UNHCR has assessed the total number of Angolan refugees at Kalabo, in Zambia's Western Province, at 2,711 following a re-registration exercise. UNCHR said in its latest situation report that the figure included refugees that arrived between the end of January and 7 February in the remote settlement on the western banks of the Zambezi river.
UNHCR said food stocks at Kalabo were "adequate" for both the current caseload and a potential new influx. It said a Zambian ministry of health team, sponsored by UNICEF, had embarked on an immunisation campaign against polio, measles and meningitis among children in the camp. At the end of January, 2,292 refugees were flown out of Kalabo in a combined UN agency operation to Mongu, and then trucked to a long-established Angolan refugee settlement at Mayukwayukwa. With their departure, "the humanitarian situation in Kalabo has improved significantly," the report said.
There are now some 10,500 refugees at Mayukwayukwa, with more than 6,500 new arrivals since October last year. UNHCR said that the malnutrition rate for the under-five age group among new arrivals to Mayukwayukwa "was reported at an alarming rate of 65 percent" and therapeutic feeding programmes have been initiated. UNHCR added that "logistical difficulties" continued to make access to the camp difficult with the last 7 km of the road being "barely passable and the bridge across the Luena river considered unsafe for heavy trucks."
ZIMBABWE: Detained activists freed
A Zimbabwe magistrate on Wednesday acquitted eight opposition activists who were arrested in a Harare suburb at the weekend while campaigning for a "No" vote during the country's referendum on a draft constitution.
The eight activists, who included human rights lawyer Tendai Biti and a women's rights activist Priscilla Misihairabwi, were charged with violating electoral laws. But the magistrate reportedly said they had no case to answer.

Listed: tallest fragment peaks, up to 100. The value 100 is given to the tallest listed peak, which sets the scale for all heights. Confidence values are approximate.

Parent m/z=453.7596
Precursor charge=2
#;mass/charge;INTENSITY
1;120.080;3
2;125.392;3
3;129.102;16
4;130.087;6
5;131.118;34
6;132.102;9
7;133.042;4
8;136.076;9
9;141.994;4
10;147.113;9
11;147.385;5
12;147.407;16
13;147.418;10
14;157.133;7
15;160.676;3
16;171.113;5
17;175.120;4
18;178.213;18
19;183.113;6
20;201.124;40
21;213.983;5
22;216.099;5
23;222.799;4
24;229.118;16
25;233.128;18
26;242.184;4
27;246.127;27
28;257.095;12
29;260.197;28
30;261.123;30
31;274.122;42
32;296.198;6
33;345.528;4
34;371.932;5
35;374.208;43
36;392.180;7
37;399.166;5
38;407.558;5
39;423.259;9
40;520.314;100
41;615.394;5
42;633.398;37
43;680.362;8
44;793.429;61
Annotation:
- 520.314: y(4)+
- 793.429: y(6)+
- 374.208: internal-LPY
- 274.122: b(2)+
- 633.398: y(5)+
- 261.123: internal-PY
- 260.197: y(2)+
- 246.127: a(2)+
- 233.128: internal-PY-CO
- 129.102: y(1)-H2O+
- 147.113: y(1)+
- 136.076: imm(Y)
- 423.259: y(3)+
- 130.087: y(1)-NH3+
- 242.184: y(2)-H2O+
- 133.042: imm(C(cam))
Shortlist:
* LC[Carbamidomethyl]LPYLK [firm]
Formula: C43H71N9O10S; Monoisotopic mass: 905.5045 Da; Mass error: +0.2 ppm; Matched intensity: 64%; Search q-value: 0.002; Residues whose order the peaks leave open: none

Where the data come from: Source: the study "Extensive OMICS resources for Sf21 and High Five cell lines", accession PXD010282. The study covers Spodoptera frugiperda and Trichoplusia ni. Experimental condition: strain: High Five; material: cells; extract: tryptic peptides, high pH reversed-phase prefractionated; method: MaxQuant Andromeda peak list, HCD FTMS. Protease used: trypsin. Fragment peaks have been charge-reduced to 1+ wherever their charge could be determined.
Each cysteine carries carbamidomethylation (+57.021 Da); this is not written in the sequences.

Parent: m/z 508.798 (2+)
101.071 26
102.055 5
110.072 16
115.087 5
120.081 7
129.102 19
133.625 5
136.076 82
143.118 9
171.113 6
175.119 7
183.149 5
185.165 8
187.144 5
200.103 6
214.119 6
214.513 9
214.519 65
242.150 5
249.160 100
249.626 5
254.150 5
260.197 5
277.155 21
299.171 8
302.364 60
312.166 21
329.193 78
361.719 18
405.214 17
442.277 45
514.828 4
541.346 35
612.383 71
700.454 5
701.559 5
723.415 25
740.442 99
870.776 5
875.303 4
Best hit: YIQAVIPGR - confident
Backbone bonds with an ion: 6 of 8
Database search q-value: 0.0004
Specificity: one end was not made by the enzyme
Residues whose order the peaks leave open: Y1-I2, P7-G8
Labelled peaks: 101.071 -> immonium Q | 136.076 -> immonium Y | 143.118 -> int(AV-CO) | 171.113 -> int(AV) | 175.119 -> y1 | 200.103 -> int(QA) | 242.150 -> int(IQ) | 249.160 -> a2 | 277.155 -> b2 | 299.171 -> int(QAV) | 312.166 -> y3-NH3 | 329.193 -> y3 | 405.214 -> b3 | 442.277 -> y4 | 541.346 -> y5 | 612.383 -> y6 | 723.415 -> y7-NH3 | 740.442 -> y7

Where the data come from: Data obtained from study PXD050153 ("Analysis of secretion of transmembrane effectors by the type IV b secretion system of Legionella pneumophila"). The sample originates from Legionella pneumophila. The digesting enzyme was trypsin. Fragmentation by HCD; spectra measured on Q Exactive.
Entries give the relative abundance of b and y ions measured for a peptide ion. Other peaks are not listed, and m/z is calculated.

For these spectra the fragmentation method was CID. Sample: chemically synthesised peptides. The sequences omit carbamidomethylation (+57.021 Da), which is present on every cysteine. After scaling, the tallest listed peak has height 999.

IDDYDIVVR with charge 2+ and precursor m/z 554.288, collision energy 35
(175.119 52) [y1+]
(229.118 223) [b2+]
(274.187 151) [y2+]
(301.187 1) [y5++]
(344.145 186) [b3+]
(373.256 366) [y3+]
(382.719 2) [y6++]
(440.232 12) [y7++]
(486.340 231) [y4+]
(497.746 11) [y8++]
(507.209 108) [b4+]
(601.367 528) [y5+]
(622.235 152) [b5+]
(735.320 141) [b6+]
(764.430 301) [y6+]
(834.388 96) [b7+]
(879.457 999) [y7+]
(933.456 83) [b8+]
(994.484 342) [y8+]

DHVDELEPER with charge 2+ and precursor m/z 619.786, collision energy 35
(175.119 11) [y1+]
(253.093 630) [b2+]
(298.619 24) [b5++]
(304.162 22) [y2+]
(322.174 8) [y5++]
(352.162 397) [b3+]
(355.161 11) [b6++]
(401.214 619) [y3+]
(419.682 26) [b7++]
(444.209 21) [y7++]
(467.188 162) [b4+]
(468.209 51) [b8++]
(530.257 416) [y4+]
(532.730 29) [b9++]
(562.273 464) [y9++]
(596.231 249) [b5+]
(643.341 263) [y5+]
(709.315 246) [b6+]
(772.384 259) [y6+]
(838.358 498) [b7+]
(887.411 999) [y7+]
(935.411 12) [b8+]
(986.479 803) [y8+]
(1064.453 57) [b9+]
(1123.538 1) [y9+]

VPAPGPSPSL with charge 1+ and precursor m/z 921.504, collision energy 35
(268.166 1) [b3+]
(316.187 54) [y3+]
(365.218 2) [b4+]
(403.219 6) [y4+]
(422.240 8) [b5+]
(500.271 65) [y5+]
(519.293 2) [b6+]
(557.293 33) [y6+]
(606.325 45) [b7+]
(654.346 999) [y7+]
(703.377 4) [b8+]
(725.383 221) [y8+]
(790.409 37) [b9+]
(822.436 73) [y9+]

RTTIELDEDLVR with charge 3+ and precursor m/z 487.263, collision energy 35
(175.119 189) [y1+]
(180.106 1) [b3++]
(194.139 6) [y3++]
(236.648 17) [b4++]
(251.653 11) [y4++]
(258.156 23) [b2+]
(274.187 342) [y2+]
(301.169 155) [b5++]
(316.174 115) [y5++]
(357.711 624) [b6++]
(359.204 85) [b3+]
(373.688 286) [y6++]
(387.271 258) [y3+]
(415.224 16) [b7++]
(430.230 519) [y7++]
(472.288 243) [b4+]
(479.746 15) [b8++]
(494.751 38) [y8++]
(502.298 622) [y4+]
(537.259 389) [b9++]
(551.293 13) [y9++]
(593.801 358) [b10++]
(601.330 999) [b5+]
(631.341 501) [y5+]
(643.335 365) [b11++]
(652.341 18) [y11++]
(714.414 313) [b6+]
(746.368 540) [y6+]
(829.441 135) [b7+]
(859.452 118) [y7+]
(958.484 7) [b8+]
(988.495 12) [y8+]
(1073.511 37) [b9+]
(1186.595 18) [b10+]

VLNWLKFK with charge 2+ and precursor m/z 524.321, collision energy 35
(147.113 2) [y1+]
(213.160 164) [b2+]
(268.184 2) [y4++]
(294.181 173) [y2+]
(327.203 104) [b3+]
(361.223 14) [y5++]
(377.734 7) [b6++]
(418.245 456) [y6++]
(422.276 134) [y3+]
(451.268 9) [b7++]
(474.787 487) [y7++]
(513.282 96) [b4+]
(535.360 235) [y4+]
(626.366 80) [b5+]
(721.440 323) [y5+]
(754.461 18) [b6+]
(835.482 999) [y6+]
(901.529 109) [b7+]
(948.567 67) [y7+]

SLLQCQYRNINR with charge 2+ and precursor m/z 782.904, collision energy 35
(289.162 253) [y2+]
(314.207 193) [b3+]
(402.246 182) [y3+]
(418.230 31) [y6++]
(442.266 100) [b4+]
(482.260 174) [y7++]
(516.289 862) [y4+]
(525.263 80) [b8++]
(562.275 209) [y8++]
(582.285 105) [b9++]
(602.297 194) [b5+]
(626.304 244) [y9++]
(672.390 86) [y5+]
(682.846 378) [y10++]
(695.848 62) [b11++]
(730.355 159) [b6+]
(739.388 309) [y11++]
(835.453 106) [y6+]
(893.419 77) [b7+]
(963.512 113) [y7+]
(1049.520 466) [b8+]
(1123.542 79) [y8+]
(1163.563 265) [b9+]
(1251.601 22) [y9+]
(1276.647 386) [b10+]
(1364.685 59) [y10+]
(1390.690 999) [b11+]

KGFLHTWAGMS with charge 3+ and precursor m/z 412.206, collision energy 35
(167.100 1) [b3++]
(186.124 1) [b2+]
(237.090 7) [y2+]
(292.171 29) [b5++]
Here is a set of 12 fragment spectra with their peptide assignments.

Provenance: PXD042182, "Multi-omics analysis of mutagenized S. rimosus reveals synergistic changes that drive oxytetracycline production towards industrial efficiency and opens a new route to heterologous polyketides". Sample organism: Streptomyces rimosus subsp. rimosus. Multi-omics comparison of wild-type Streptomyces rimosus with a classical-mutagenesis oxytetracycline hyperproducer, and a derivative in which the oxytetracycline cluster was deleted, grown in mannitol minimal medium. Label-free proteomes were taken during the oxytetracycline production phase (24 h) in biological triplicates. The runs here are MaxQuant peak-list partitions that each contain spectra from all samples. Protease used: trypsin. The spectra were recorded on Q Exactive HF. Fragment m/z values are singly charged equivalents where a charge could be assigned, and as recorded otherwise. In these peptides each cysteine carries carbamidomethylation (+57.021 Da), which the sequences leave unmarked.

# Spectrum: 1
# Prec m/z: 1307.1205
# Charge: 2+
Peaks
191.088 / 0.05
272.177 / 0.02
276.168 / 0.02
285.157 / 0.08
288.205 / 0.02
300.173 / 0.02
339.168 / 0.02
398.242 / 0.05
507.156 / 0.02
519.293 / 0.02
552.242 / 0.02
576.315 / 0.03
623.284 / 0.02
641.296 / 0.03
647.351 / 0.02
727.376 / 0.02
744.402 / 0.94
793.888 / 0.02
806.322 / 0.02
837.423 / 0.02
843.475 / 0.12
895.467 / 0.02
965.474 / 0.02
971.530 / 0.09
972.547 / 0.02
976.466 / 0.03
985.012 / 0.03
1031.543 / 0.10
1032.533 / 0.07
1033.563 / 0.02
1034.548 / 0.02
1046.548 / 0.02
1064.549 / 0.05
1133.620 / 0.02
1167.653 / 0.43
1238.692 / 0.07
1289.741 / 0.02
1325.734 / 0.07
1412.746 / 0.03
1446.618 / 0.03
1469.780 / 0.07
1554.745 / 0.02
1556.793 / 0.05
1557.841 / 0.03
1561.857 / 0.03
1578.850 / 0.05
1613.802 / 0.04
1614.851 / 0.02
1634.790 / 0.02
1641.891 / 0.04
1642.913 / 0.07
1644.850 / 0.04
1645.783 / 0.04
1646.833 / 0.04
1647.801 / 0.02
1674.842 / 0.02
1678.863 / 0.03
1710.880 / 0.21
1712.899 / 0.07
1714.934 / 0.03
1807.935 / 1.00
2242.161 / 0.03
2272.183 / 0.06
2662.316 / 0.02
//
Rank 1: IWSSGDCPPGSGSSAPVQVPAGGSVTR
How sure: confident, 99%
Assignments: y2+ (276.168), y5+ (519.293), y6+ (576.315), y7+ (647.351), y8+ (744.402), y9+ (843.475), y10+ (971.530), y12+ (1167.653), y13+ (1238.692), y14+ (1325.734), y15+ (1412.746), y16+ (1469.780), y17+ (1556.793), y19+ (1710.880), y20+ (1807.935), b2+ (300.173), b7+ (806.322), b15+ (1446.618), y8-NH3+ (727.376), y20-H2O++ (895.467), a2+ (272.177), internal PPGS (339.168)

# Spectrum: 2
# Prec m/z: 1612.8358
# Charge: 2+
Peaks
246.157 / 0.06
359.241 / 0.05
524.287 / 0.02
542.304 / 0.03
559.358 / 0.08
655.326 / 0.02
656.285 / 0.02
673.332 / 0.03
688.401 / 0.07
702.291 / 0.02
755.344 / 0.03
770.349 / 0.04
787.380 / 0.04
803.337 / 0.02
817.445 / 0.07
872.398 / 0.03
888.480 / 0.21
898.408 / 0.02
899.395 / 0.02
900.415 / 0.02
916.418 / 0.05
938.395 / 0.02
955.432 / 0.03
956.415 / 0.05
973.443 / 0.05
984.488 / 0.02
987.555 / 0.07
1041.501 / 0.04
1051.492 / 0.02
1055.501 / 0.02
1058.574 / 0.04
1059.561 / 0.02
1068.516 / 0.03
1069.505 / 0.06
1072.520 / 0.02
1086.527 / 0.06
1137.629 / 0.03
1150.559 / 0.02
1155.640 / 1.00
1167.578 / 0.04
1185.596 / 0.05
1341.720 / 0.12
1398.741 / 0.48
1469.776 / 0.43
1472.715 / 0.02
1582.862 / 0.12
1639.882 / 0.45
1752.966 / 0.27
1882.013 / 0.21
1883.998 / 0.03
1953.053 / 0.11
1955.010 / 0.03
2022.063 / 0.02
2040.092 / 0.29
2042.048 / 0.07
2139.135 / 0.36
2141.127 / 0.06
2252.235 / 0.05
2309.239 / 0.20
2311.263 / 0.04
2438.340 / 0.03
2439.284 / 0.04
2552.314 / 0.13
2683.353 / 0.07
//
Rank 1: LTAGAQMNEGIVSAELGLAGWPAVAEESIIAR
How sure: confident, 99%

The opposition under the banner of the Movement for Democratic Change and National Constitutional Assembly, who opposed the draft constitution, won the referendum with a 55 percent "No" vote while the "Yes" vote polled 45 percent.
ANGOLA: Ten killed in landmine blast
Ten people were killed on Wednesday in Bie province, about 700 km southeast of the capital Luanda, when an anti-tank landmine exploded under the vehicle in which they were travelling, news reports said. State television said that the lorry, which was carrying passengers and merchandise, was travelling along the road between Catabola and Camacupa when it detonated the landmine.
NAMIBIA: Suspected UNITA rebels attack village
At least three people were killed on Wednesday night when suspected Angolan UNITA rebels attacked a village in northeastern Namibia, Namibian state radio reported on Thursday.
The radio said the attack took place in a village 160 km east of the Namibian border town of Rundu. The police said they were investigating the incident and had sent officers to the scene.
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